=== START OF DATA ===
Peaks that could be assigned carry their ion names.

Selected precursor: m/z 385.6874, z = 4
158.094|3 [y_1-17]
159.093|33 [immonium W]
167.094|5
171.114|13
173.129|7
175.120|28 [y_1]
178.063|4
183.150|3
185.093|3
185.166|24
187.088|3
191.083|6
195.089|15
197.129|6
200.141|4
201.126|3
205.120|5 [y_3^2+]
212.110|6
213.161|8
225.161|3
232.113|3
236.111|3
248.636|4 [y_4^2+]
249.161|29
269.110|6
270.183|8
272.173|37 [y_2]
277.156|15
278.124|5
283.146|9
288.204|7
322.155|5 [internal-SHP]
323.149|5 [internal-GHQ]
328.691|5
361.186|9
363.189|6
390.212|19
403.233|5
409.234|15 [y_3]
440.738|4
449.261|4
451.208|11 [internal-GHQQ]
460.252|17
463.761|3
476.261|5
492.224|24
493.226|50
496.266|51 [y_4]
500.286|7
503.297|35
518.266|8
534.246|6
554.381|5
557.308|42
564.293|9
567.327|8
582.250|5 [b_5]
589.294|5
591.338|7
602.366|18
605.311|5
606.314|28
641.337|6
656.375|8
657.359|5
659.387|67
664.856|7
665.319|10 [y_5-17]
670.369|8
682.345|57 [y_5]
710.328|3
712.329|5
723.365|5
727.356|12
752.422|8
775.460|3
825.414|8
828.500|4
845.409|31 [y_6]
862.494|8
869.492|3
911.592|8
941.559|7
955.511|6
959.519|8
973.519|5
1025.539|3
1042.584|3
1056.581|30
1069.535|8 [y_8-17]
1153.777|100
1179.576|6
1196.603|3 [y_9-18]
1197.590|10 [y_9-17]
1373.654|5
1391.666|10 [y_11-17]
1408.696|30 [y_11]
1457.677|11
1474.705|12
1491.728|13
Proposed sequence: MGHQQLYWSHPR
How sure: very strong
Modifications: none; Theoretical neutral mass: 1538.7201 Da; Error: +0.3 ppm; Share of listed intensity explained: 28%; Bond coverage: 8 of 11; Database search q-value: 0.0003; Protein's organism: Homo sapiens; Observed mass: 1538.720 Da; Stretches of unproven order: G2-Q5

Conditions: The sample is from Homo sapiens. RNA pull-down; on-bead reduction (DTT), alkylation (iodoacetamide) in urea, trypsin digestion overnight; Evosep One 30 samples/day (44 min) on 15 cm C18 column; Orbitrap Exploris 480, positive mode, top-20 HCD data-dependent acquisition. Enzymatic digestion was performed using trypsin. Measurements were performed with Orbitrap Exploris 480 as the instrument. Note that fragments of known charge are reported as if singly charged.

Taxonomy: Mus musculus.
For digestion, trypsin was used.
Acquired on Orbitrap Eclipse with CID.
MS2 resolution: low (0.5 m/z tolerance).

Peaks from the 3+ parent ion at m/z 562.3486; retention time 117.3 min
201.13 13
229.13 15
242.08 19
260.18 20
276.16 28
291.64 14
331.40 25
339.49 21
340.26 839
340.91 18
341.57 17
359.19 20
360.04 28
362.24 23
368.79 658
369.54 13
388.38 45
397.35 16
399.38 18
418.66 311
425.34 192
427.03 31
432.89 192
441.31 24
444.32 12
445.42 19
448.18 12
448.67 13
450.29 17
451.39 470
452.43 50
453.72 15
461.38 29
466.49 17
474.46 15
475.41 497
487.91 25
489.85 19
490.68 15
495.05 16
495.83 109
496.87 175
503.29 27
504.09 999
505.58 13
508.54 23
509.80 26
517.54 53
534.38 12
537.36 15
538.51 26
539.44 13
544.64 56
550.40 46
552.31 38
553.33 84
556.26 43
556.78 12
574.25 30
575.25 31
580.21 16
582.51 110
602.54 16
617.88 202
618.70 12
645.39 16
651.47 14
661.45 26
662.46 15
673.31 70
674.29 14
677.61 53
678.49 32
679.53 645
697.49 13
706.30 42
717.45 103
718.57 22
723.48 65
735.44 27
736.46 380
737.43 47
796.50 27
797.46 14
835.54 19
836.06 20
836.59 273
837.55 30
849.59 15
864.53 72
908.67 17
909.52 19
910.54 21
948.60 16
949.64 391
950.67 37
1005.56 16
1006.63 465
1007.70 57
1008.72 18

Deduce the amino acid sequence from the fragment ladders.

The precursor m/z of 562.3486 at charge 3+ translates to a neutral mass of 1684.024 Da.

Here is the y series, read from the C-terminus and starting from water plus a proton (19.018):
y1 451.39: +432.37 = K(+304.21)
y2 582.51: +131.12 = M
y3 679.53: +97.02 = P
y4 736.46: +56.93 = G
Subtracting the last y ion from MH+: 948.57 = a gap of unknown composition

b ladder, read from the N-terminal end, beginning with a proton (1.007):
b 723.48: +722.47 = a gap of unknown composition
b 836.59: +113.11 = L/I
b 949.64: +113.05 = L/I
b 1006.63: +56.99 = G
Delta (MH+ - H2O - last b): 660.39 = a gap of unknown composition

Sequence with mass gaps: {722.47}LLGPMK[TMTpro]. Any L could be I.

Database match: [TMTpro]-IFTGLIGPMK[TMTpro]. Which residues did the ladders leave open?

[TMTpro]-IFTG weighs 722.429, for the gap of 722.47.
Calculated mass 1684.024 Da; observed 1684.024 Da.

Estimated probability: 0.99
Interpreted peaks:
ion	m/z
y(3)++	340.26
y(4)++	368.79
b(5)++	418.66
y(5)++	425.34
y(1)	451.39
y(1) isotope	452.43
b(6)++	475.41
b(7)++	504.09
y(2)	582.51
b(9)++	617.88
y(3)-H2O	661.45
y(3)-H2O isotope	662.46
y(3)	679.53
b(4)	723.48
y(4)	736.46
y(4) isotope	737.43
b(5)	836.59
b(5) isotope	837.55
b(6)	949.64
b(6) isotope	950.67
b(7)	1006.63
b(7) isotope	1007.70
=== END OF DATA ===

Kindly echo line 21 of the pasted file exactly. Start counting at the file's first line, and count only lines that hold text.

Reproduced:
213.161|8